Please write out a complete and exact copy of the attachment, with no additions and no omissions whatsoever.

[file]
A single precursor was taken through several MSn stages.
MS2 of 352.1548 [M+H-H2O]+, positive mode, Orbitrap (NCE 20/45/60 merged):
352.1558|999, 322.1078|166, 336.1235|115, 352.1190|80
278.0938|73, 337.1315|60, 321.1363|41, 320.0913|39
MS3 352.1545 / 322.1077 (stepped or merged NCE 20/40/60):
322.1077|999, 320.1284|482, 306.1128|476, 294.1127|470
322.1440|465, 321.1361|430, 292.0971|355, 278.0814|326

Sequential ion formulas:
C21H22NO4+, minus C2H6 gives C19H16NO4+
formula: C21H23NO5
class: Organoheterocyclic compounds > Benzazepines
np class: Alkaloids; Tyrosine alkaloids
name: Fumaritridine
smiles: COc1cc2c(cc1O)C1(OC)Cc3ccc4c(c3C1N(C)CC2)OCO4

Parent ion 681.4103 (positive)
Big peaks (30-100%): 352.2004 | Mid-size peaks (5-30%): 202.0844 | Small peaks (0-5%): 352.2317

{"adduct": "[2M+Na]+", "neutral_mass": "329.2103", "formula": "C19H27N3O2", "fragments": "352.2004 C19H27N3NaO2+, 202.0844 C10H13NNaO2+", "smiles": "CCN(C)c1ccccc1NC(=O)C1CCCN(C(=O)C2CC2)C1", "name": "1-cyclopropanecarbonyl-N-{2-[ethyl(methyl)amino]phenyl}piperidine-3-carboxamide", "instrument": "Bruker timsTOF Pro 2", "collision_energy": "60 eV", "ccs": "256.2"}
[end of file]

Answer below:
A single precursor was taken through several MSn stages.
MS2 of 352.1548 [M+H-H2O]+, positive mode, Orbitrap (NCE 20/45/60 merged):
352.1558|999, 322.1078|166, 336.1235|115, 352.1190|80
278.0938|73, 337.1315|60, 321.1363|41, 320.0913|39
MS3 352.1545 / 322.1077 (stepped or merged NCE 20/40/60):
322.1077|999, 320.1284|482, 306.1128|476, 294.1127|470
322.1440|465, 321.1361|430, 292.0971|355, 278.0814|326

Sequential ion formulas:
C21H22NO4+, minus C2H6 gives C19H16NO4+
formula: C21H23NO5
class: Organoheterocyclic compounds > Benzazepines
np class: Alkaloids; Tyrosine alkaloids
name: Fumaritridine
smiles: COc1cc2c(cc1O)C1(OC)Cc3ccc4c(c3C1N(C)CC2)OCO4

Parent ion 681.4103 (positive)
Big peaks (30-100%): 352.2004 | Mid-size peaks (5-30%): 202.0844 | Small peaks (0-5%): 352.2317

{"adduct": "[2M+Na]+", "neutral_mass": "329.2103", "formula": "C19H27N3O2", "fragments": "352.2004 C19H27N3NaO2+, 202.0844 C10H13NNaO2+", "smiles": "CCN(C)c1ccccc1NC(=O)C1CCCN(C(=O)C2CC2)C1", "name": "1-cyclopropanecarbonyl-N-{2-[ethyl(methyl)amino]phenyl}piperidine-3-carboxamide", "instrument": "Bruker timsTOF Pro 2", "collision_energy": "60 eV", "ccs": "256.2"}